Identification of Bacterial Type III Secretion System Inhibitors Produced by Soil Bacteria

Grant Winners

  • Julie Torruellas Garcia, Ph.D. – Halmos College of Oceanography and Natural Sciences
  • Poorandai Shivbaran – Halmos College of Oceanography and Natural Sciences

Dean

  • Richard Dodge, Ph.D. – Halmos College of Oceanography and Natural Sciences

Abstract

Identification of Bacterial Type III Secretion System Inhibitors Produced by Soil Bacteria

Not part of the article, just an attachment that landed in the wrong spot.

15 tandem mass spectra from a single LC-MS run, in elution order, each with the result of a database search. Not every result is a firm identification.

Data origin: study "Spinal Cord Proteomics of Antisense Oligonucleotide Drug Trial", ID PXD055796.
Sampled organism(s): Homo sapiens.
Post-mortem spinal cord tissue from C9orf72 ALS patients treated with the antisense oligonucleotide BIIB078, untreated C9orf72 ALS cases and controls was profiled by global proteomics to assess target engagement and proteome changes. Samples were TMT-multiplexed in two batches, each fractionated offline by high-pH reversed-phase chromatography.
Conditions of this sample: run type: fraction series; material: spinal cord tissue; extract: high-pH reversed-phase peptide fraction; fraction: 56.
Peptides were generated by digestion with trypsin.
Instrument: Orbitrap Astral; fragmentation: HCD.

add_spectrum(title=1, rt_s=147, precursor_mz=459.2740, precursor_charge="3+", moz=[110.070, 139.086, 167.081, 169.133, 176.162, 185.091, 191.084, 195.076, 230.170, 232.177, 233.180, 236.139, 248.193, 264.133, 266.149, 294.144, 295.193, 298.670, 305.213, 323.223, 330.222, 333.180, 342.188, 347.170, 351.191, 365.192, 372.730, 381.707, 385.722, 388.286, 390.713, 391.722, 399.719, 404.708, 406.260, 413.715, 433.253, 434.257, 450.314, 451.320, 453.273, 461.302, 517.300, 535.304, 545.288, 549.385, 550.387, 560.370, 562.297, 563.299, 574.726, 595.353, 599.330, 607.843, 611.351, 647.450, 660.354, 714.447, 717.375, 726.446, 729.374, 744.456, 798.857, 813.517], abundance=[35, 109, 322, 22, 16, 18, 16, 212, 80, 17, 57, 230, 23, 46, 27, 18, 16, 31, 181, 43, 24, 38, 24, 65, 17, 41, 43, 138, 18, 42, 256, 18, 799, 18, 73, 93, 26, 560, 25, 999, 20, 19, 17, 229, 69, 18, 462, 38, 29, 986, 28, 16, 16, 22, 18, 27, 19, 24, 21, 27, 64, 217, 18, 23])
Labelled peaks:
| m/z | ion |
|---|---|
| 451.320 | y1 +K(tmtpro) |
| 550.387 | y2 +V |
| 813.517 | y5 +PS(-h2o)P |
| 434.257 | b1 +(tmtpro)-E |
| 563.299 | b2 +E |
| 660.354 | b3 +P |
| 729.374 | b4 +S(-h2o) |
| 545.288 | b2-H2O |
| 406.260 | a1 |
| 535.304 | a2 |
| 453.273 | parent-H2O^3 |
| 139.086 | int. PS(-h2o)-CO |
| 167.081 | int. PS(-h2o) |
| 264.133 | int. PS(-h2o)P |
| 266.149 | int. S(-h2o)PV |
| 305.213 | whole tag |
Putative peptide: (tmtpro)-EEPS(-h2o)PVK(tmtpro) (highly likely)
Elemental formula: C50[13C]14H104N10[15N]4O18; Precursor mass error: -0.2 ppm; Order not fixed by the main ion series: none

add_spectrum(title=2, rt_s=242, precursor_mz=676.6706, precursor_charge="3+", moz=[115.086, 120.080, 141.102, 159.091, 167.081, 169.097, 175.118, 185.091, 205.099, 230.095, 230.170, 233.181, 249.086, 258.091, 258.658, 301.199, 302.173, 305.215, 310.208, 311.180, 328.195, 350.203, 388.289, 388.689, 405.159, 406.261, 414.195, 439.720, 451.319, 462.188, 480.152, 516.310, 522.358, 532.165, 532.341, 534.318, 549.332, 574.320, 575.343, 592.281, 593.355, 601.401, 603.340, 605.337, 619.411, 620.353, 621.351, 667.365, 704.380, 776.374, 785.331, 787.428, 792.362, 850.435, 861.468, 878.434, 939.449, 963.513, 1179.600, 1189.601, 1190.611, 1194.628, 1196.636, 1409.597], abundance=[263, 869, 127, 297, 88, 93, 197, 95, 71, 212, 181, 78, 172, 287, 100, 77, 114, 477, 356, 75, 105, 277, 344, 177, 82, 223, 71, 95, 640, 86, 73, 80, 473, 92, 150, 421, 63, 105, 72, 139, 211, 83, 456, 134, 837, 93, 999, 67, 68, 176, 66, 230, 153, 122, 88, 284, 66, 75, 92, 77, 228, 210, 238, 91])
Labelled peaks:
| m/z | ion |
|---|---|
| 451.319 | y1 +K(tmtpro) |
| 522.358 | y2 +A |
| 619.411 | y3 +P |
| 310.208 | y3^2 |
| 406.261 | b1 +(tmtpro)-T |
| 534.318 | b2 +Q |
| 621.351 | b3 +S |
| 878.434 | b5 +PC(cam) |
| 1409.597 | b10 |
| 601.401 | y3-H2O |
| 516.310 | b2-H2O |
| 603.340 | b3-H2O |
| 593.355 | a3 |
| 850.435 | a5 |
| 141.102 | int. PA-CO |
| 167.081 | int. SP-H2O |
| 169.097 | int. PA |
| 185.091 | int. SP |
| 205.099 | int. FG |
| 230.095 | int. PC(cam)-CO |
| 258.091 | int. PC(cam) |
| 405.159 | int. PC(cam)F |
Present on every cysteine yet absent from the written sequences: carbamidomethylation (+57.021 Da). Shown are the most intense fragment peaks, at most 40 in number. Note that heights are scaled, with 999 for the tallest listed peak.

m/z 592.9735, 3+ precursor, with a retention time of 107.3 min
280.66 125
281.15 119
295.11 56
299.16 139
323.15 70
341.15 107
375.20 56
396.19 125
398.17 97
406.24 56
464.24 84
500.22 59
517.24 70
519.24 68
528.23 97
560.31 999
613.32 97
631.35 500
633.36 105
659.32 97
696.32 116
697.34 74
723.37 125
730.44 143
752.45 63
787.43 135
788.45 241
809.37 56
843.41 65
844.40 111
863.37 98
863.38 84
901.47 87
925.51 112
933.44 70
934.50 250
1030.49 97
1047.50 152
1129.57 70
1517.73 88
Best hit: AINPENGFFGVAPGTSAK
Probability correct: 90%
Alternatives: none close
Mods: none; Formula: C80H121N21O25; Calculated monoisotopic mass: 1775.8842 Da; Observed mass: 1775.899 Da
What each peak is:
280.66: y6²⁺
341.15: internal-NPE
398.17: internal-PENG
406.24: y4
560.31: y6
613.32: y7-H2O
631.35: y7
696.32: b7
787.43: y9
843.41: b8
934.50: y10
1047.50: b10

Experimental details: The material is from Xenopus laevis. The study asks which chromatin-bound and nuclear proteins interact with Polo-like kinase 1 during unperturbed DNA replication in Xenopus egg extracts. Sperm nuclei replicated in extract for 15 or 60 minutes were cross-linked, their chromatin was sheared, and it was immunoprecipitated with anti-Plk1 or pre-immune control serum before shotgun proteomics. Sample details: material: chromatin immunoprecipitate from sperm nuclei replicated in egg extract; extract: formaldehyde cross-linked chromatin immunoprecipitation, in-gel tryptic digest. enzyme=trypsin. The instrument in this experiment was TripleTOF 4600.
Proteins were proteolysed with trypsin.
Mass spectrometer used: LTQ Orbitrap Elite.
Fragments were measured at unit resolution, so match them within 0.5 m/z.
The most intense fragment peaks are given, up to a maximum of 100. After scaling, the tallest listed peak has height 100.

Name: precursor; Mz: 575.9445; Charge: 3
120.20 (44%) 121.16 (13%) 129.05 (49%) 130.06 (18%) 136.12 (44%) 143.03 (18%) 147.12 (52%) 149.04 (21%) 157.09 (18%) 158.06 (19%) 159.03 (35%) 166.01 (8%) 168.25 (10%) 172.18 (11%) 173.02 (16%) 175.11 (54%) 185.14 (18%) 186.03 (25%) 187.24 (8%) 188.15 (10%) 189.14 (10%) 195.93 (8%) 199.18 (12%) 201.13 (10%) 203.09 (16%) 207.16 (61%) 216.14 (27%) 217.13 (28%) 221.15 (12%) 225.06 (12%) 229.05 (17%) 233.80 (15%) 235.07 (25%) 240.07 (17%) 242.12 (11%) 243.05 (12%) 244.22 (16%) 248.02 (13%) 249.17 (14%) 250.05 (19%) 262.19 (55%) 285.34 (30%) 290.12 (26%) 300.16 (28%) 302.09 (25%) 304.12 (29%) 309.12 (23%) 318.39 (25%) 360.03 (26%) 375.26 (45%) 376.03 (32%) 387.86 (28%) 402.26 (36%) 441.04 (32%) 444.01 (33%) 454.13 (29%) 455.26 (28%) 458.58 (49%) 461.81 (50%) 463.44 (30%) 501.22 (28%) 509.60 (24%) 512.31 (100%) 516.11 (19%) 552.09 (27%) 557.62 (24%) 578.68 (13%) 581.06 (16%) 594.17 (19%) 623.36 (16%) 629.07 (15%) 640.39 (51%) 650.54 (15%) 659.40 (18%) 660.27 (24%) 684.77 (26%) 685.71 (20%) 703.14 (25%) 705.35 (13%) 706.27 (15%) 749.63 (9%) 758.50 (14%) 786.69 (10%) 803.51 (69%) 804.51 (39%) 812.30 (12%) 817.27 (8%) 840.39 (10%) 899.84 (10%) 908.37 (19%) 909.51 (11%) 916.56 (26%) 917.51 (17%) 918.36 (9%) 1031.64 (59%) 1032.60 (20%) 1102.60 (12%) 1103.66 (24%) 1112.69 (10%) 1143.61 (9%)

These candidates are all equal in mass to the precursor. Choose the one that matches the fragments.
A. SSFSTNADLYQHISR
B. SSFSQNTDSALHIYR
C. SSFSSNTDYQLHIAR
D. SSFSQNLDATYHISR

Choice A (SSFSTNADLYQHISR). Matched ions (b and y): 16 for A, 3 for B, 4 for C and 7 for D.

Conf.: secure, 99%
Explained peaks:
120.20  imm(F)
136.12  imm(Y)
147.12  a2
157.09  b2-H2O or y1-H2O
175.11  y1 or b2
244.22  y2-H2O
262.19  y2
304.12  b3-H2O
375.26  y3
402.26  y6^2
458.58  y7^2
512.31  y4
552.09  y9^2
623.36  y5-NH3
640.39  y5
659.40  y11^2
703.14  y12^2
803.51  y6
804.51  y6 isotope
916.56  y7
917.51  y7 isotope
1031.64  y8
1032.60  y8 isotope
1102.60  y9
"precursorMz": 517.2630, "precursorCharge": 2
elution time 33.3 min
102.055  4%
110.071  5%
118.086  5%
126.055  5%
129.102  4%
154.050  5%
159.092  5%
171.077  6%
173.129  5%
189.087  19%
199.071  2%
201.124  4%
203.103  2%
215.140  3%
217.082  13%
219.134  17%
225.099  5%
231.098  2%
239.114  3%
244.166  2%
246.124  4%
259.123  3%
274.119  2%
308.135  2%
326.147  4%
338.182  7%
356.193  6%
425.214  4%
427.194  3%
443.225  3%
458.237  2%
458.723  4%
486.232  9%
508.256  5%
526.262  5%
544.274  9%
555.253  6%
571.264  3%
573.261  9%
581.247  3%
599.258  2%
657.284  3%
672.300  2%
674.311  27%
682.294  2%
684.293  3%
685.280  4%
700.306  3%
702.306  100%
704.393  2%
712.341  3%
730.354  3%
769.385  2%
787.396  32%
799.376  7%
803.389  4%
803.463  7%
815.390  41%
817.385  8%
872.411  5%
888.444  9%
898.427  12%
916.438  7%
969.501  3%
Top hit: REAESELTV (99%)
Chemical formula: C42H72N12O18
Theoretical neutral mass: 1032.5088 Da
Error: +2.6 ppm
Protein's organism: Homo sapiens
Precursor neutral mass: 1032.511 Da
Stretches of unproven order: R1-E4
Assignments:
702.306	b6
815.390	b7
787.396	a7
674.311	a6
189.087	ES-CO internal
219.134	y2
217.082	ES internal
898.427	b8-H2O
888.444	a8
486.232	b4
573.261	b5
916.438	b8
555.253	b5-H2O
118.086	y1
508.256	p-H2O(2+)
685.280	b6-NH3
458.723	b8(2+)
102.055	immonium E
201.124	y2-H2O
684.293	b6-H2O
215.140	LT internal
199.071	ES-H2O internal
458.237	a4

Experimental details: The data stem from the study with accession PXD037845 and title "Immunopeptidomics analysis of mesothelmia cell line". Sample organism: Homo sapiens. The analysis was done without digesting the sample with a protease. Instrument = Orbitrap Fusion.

Overuse of antibiotics has led to the emergence of “super bugs”, posing a threat to global health. Commonly used antibiotics are becoming less effective; therefore, the development of new antimicrobials that bacteria will not become resistant to is a necessity. One innovative strategy is to find antimicrobials that target virulence factors in bacteria instead of cell processes. This strategy will reduce the selective pressure on the bacteria to mutate since virulence factors are often times not needed for growth. Some pathogenic bacteria including E. coli, Salmonella, Shigella, Chlamydia and Yersinia species utilize a type III secretion system (T3SS), which are needle-like structures on their surface used to inject host cells with toxins in order to evade our immune system and cause infection. Blocking the T3SS inhibits their ability to cause infection. Therefore, the T3SS is an ideal target for novel antimicrobials. Recently, I developed a new method for testing compounds to determine if they inhibit the Y. pestis T3SS. This method uses a special growth medium called Magnesium Oxalate (MOX) agar which produces distinct growth characteristics based on the bacteria's ability or inability to secrete toxins. The goal of this research is to use this new method to identify soil bacteria that produce T3SS inhibitors.  Most antibiotics we use today were originally isolated from soil microorganisms. The large number of bacteria in soil causes many species of bacteria to produce antimicrobials in order to compete with each other for nutrients and space. Some plant pathogens utilize T3SSs, therefore it is feasible to anticipate that some soil bacteria may produce antimicrobials to target the T3SS in order to compete with these bacteria. Soil bacteria will be isolated by serial dilution plating and each isolate will be patched onto MOX agar plates pre-inoculated with Y. pestis. After incubation, the areas around each soil isolate will be analyzed for the Y. pestis growth characteristics associated with blocked T3S. The soil bacteria that exhibit positive results will be identified using 16S rDNA sequencing. Results of these experiments can lead to the development of novel antimicrobial drugs.